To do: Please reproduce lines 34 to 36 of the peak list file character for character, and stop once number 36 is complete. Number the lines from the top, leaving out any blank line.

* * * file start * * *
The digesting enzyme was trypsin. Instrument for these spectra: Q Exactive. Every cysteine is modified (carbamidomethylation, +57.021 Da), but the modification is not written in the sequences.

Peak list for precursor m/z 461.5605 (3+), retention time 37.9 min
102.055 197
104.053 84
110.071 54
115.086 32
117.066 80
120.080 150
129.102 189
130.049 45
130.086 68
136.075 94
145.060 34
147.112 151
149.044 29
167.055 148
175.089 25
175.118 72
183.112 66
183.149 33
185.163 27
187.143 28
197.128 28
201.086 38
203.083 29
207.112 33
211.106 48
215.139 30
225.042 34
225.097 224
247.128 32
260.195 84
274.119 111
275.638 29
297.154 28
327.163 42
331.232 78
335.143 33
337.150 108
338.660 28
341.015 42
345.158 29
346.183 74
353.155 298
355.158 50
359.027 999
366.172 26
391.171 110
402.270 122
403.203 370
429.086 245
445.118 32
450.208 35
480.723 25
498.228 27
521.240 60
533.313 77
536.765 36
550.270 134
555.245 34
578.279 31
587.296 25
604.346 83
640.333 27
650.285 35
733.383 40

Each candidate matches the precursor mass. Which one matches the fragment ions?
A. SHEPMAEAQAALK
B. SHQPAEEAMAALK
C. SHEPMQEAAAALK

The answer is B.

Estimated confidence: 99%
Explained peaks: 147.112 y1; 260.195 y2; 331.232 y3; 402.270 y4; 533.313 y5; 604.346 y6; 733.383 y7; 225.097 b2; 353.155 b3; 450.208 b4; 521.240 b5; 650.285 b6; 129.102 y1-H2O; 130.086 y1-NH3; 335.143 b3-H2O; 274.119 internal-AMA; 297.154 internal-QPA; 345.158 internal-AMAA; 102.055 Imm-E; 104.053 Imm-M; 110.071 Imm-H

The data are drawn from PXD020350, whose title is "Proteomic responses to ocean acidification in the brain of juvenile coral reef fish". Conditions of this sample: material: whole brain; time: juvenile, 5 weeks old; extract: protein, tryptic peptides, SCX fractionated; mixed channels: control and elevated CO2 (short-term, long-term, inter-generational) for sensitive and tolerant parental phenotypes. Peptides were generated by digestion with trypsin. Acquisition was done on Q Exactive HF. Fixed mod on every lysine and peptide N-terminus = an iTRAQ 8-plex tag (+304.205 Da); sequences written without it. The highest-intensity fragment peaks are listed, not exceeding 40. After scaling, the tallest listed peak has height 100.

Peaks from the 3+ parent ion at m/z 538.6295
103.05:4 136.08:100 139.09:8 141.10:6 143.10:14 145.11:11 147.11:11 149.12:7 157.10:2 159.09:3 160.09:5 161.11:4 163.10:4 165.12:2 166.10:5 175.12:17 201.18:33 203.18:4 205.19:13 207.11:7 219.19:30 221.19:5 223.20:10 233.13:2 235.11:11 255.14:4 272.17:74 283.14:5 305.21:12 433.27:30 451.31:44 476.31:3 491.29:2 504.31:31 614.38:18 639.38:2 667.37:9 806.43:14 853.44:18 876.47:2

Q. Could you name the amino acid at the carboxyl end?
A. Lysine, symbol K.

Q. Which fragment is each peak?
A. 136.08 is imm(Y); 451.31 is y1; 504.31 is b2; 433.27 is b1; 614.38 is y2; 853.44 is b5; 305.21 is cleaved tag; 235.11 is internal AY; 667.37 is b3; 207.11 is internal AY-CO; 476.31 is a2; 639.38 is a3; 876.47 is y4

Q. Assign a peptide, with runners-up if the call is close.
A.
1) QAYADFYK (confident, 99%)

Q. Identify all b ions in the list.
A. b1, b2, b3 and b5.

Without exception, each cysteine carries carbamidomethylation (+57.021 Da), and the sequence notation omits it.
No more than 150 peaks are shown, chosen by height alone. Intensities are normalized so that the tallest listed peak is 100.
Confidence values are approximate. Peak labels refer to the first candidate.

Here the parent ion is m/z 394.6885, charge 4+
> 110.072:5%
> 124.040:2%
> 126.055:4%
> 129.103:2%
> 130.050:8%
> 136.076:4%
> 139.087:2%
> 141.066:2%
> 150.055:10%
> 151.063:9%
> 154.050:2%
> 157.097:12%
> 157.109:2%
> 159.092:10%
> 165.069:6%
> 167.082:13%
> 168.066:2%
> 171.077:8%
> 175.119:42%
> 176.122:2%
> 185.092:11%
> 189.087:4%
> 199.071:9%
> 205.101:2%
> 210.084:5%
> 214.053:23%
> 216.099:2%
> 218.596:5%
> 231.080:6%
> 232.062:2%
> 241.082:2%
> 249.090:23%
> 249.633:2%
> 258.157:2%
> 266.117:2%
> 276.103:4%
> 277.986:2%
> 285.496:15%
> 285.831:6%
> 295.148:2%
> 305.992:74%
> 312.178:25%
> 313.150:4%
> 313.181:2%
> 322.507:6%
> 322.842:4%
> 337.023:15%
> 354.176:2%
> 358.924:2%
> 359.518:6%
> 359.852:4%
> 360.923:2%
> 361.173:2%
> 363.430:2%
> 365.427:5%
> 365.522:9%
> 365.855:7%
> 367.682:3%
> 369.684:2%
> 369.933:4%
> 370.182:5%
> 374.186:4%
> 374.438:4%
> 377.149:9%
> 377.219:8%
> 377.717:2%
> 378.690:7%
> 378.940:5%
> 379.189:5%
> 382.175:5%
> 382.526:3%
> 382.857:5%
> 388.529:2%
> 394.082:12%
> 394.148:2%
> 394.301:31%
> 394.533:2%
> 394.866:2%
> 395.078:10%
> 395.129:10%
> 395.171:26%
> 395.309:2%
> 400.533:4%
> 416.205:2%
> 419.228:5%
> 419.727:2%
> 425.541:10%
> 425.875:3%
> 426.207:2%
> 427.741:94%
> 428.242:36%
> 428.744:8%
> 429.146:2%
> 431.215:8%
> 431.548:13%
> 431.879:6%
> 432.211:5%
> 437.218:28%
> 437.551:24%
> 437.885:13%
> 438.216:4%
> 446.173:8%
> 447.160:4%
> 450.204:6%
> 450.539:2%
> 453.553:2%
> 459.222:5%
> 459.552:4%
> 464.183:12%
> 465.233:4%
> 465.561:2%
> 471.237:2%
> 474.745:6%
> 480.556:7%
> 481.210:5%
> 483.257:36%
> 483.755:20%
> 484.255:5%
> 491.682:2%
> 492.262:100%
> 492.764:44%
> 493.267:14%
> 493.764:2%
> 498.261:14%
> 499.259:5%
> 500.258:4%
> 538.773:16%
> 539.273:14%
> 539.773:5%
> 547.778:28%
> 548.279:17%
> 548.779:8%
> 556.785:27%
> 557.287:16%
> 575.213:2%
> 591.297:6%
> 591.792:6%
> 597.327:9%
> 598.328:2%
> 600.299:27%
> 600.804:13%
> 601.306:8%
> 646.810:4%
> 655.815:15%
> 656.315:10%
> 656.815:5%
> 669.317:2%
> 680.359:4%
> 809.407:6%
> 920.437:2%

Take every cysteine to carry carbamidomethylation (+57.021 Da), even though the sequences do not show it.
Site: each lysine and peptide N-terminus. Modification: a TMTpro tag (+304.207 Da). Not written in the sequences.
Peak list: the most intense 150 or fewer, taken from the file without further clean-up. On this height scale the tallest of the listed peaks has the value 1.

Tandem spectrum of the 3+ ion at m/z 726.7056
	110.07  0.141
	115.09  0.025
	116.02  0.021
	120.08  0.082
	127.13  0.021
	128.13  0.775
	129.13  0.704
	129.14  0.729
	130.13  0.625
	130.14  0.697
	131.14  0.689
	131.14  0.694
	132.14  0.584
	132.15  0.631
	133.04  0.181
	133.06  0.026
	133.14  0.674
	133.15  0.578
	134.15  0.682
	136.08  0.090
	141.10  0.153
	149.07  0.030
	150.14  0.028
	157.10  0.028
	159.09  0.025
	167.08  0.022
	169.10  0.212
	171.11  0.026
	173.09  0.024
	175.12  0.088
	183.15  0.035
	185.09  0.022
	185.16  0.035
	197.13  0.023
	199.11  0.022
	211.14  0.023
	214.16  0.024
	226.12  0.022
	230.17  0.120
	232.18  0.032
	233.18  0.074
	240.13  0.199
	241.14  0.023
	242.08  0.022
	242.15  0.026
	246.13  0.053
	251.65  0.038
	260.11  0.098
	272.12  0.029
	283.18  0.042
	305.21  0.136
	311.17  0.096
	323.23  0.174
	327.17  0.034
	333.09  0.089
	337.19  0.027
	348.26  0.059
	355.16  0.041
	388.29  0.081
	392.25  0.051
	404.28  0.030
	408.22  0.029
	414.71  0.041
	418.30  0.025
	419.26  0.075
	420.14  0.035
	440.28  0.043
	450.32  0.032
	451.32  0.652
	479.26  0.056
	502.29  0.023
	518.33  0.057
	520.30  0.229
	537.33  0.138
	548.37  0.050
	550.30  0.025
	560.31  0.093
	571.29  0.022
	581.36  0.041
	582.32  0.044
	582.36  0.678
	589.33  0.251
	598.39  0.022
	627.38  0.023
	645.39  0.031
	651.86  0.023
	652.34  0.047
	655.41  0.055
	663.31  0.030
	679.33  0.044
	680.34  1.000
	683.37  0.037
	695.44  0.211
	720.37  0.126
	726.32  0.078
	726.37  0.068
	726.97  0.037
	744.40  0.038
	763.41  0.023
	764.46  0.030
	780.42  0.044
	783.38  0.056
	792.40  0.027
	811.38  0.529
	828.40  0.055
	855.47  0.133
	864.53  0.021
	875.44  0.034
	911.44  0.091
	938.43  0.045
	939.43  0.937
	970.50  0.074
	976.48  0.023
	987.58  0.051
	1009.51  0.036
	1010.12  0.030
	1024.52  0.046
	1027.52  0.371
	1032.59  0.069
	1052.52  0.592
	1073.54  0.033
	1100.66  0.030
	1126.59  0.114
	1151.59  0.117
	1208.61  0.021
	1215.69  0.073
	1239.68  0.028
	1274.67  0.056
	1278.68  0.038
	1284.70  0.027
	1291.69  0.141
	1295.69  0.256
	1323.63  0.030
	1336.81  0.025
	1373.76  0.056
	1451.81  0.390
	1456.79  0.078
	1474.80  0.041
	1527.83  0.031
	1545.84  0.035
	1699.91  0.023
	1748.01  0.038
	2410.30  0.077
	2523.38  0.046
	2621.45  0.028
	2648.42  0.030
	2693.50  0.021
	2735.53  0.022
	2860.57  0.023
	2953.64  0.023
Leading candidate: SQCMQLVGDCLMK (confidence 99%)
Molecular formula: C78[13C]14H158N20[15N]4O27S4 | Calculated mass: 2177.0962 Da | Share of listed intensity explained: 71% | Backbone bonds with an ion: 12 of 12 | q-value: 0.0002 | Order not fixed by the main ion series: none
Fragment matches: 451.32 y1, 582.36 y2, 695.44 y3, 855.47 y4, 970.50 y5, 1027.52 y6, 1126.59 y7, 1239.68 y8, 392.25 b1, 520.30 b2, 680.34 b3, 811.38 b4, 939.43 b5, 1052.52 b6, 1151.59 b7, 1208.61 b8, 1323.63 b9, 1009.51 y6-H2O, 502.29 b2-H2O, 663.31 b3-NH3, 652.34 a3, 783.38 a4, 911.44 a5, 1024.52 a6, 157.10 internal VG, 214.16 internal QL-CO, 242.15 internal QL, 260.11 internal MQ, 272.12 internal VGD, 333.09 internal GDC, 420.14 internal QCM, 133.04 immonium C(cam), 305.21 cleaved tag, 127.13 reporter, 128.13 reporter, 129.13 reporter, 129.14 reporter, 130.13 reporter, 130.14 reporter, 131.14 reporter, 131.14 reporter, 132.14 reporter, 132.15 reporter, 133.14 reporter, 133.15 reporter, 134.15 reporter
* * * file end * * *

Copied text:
275.638 29
297.154 28
327.163 42